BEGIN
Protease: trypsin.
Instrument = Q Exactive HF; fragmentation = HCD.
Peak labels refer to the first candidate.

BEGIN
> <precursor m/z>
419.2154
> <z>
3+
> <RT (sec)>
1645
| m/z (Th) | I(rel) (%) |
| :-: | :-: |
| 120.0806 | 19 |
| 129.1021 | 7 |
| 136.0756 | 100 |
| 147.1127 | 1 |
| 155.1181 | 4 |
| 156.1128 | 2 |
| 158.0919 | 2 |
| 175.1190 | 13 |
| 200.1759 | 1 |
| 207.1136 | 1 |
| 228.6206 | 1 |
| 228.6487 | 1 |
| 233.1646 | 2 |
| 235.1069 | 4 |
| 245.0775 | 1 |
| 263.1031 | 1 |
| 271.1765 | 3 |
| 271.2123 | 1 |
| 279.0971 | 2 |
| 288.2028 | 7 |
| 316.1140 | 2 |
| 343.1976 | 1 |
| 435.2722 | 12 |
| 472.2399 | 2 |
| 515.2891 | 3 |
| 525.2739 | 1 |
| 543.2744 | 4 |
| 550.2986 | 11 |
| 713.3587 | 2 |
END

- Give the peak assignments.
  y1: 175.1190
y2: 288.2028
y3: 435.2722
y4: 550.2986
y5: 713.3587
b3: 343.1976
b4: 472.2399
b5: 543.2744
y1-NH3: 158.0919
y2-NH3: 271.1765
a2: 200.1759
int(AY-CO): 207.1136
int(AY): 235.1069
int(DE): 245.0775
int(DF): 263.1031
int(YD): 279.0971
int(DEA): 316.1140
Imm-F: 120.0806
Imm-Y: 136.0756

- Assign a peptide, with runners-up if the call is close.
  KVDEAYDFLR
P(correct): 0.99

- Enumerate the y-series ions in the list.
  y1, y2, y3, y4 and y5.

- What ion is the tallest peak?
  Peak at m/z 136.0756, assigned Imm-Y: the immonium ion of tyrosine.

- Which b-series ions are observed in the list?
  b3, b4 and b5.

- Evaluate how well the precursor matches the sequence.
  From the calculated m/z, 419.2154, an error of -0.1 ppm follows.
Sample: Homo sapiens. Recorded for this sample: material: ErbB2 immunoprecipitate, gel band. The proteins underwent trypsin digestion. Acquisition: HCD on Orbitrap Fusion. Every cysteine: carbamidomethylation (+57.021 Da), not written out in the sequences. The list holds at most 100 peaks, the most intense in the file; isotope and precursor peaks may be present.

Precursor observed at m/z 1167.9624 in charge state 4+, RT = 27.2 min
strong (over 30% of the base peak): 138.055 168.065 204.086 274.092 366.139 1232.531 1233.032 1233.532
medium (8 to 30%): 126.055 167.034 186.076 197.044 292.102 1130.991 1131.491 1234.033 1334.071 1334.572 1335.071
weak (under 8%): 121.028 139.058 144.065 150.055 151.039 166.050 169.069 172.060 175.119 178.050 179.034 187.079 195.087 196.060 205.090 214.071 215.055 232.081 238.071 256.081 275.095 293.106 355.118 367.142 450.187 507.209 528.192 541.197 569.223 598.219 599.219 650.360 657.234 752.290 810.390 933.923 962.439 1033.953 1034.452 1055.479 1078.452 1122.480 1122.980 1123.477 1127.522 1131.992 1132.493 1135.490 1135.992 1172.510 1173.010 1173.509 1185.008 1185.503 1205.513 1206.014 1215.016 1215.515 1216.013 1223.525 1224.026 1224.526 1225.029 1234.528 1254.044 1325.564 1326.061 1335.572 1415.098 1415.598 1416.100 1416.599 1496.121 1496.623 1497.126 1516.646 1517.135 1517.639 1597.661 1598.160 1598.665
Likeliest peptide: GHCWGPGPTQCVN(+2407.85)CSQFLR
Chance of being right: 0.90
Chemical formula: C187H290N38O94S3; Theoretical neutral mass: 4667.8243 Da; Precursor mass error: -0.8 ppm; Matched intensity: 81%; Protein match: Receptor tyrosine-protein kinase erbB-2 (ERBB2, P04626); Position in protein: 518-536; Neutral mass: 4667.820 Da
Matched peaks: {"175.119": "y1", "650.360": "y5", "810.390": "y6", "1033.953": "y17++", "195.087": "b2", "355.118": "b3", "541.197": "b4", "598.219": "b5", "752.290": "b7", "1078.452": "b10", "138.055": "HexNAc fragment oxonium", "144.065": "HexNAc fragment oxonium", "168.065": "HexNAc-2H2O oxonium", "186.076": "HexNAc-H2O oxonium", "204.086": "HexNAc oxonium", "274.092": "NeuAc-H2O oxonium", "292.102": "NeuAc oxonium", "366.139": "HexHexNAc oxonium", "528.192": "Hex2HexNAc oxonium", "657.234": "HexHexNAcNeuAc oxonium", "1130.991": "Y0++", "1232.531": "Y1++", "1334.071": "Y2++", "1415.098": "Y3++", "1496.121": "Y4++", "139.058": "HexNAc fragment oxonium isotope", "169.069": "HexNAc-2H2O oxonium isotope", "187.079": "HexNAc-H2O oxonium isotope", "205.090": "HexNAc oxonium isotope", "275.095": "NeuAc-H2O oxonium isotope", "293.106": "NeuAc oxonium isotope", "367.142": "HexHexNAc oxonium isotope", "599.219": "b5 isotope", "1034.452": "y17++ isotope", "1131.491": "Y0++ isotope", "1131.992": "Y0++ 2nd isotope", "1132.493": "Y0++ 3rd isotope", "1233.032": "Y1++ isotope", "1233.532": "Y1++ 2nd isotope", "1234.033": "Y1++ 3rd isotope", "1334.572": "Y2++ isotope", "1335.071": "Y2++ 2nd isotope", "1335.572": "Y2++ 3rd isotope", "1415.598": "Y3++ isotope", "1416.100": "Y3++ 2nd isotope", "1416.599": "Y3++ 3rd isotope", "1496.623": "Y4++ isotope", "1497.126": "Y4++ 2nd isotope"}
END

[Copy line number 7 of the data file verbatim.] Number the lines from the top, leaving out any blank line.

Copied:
> <z>